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research-article

Laminar Burning Velocities of Nitromethane - Gasoline Blends at Elevated Temperatures and Pressures

[+] Author and Article Information
Raviteja Sammeta

Aerospace Engineering Department, Indian Institute of Technology-Madras, Chennai, India
sraviteja@gmail.com

Ramakrishna Periyapatna

Aerospace Engineering Department, Indian Institute of Technology-Madras, Chennai, India
parama@ae.iitm.ac.in

Asvathanarayanan Ramesh

Mechanical Engineering Department, Indian Institute of Technology-Madras, Chennai, India
aramesh@iitm.ac.in

1Corresponding author.

ASME doi:10.1115/1.4041725 History: Received August 29, 2018; Revised October 07, 2018

Abstract

Nitromethane is extensively used in drag races and in glow plug unmanned aerial vehicle (UAV) engines. However, it has not been analysed in the combustion literature enough. Nitromethane has a low stoichiometric air-fuel ratio, it can be blended with gasoline and used in larger quantities to enhance the power output of the internal combustion (IC) engines. This could find potential use in burgeoning UAV industry. The present investigation aims at experimentally determining the laminar burning speeds of nitromethane - gasoline blends at different equivalence ratios. Tests were conducted at both ambient conditions and at elevated temperatures and pressures. A constant volume combustion chamber (CVCC) was constructed and instrumented to carry out the investigation. The pressure rise in the chamber due to combustion was acquired and analysed to determine the laminar burning speeds. The results showed that with an increase in the nitromethane concentration in gasoline, the laminar burning speeds for all the initial conditions also increased. With the rise in initial temperatures, the laminar burning speeds were observed to increase. However, a drop was observed with a rise in the initial pressures for all the blends. The obtained results for pure gasoline were compared with existing literature. A good match was observed. The investigation also aims at providing vital experimental data which can be used for computational fluid dynamics (CFD) validation studies later.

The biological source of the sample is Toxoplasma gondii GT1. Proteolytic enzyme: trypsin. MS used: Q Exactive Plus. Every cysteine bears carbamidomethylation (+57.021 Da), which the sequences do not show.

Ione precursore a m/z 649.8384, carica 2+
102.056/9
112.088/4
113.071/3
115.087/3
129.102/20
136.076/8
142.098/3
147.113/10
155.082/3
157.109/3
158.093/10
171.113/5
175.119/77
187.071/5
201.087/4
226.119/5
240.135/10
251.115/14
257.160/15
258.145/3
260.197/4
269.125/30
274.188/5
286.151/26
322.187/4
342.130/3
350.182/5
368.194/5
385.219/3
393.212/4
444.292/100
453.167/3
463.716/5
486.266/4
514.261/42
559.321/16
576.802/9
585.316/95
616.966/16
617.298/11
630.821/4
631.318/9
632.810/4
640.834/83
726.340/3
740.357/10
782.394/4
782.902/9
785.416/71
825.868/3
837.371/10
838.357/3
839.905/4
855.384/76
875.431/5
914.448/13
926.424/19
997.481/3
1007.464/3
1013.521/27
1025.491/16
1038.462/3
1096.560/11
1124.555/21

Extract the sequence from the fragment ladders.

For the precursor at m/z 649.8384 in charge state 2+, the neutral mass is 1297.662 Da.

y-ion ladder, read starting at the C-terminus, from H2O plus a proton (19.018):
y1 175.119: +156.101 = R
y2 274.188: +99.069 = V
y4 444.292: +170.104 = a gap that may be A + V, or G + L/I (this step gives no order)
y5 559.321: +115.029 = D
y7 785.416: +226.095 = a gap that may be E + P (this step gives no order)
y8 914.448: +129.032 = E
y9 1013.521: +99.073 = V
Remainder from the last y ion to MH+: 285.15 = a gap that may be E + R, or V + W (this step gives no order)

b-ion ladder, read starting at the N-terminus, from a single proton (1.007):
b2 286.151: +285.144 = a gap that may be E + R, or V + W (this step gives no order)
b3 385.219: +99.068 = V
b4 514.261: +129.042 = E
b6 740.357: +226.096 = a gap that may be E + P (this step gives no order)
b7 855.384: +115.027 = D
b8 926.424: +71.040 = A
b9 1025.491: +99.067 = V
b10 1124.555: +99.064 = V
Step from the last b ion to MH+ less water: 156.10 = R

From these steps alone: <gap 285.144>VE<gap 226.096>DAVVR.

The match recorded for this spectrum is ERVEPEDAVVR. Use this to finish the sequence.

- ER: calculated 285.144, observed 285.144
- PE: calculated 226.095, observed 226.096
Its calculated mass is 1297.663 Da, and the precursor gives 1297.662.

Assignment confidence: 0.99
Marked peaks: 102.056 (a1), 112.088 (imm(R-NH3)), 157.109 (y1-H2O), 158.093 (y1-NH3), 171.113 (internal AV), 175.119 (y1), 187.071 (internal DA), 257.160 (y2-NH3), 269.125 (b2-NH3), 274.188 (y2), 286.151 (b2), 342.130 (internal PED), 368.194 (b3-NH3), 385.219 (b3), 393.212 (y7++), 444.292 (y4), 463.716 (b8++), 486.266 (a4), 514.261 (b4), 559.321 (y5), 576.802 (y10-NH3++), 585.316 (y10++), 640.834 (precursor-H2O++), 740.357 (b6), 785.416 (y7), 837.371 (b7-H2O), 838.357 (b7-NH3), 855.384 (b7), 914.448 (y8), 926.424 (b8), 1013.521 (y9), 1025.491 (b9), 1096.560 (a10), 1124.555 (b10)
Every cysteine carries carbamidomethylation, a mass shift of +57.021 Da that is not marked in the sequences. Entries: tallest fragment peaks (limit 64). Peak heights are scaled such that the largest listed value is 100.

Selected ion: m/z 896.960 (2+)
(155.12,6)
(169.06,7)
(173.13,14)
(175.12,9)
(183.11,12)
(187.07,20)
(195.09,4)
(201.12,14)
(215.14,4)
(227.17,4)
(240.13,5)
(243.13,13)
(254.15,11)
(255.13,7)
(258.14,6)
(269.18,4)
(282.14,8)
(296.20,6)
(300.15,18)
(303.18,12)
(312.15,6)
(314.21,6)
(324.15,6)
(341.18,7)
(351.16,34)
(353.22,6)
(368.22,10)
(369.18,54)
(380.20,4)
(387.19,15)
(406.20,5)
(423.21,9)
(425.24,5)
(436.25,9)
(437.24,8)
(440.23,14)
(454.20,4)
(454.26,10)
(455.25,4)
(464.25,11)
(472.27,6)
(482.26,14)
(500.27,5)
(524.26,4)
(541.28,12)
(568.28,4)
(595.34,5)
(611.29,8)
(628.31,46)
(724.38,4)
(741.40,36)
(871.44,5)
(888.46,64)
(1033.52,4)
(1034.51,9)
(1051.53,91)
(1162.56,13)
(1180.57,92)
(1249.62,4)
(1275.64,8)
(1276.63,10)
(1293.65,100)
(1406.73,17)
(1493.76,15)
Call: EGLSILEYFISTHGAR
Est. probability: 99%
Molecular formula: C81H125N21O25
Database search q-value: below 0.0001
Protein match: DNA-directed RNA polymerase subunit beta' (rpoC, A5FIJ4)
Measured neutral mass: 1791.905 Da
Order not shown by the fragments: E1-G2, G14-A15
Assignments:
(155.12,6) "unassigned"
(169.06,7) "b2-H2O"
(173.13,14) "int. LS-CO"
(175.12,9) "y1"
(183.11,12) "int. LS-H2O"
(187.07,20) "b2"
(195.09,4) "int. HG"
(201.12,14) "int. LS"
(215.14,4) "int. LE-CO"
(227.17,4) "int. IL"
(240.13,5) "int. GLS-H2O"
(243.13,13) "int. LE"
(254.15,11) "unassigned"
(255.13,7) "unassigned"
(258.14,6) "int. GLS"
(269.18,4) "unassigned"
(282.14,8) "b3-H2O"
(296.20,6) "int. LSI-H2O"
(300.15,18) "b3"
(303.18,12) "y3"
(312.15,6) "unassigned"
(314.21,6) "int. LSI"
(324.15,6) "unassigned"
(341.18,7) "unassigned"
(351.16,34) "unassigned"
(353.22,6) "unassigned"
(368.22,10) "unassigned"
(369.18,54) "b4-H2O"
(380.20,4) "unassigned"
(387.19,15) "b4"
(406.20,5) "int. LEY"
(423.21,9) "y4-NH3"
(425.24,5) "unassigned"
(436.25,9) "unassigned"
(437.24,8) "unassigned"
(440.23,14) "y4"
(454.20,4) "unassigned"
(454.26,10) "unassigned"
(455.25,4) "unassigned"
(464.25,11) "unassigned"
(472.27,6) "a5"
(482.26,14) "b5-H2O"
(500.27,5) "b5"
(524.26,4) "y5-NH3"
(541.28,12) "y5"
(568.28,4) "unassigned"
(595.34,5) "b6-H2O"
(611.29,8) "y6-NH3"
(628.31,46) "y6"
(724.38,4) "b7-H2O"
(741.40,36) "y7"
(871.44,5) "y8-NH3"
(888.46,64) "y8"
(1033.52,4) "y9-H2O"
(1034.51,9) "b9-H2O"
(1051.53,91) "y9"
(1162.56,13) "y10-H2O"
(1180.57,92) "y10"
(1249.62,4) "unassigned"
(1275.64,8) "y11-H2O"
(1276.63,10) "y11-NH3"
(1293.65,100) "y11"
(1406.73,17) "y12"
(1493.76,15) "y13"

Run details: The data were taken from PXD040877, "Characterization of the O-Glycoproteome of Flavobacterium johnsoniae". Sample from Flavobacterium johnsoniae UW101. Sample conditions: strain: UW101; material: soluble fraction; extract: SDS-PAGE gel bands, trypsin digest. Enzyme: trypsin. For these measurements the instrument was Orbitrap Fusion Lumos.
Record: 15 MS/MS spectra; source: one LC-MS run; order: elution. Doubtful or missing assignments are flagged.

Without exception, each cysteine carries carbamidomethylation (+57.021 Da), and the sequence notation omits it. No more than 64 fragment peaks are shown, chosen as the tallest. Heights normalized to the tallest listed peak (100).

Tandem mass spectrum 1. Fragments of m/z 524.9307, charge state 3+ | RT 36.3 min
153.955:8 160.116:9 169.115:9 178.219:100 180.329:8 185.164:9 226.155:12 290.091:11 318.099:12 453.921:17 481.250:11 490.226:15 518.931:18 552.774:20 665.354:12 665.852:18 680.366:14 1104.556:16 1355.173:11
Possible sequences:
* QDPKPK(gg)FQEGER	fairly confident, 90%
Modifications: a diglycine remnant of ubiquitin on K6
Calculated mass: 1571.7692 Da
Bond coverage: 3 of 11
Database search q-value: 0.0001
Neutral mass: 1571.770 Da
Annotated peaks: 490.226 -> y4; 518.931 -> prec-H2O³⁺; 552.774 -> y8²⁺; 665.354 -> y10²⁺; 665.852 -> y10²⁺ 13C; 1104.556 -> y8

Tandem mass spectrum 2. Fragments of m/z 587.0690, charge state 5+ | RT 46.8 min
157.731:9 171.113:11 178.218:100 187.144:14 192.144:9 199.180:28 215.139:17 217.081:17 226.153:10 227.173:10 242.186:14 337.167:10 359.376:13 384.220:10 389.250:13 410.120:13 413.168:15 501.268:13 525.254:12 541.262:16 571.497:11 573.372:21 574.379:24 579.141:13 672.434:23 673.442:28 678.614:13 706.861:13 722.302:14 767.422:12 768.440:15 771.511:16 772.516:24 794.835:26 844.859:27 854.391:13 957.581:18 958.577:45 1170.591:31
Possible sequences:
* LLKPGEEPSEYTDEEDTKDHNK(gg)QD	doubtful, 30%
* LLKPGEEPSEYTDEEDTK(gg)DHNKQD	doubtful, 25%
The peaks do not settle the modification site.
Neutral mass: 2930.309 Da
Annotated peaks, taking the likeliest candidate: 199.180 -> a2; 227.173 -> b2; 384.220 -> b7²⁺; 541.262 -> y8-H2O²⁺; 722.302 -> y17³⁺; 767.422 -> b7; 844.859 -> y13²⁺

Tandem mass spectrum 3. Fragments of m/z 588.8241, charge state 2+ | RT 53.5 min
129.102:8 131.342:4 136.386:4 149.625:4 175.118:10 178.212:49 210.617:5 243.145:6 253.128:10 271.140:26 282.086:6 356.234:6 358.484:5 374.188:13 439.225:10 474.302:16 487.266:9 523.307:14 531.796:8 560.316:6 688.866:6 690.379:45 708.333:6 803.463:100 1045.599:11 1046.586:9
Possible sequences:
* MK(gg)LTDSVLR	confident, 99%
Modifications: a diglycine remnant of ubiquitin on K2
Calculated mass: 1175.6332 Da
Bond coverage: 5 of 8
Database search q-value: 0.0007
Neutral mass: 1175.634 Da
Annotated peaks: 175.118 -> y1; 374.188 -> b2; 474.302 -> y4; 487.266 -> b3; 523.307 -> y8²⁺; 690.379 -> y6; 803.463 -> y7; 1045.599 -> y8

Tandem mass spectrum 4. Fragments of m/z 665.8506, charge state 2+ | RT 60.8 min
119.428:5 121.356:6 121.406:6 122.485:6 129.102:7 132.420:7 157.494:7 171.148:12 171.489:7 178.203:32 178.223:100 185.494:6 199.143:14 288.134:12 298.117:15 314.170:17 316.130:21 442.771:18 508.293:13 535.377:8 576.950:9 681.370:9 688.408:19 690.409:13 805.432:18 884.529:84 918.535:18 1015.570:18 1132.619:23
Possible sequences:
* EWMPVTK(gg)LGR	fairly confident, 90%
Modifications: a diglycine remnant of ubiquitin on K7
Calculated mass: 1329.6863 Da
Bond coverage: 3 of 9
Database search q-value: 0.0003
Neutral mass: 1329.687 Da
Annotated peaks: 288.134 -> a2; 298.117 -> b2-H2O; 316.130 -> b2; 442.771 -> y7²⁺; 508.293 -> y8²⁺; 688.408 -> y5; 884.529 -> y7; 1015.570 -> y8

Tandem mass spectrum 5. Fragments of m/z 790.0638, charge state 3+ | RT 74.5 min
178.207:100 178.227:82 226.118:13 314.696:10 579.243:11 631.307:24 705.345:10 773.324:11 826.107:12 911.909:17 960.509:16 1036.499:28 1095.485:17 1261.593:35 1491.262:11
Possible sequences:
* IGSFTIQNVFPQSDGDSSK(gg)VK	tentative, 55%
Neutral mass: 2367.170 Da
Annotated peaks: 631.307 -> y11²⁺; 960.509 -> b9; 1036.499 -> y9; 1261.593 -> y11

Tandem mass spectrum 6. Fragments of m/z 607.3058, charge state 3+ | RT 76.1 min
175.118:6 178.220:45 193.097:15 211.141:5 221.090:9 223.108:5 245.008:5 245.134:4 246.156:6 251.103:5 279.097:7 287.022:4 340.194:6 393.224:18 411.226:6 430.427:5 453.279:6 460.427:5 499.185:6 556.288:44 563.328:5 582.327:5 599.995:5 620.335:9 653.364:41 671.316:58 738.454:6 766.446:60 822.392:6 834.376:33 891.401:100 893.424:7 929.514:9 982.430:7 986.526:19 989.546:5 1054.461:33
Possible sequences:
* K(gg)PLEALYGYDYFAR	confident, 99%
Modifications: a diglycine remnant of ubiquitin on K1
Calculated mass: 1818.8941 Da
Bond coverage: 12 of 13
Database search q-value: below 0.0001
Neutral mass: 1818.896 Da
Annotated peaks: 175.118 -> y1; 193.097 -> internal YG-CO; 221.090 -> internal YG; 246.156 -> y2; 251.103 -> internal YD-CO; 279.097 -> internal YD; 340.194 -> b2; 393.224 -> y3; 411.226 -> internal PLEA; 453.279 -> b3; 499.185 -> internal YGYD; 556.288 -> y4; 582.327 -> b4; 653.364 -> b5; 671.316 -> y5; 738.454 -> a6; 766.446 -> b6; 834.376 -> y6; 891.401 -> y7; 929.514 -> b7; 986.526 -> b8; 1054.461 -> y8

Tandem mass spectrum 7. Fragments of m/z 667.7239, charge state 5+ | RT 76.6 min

Copyright (c) 2018 by ASME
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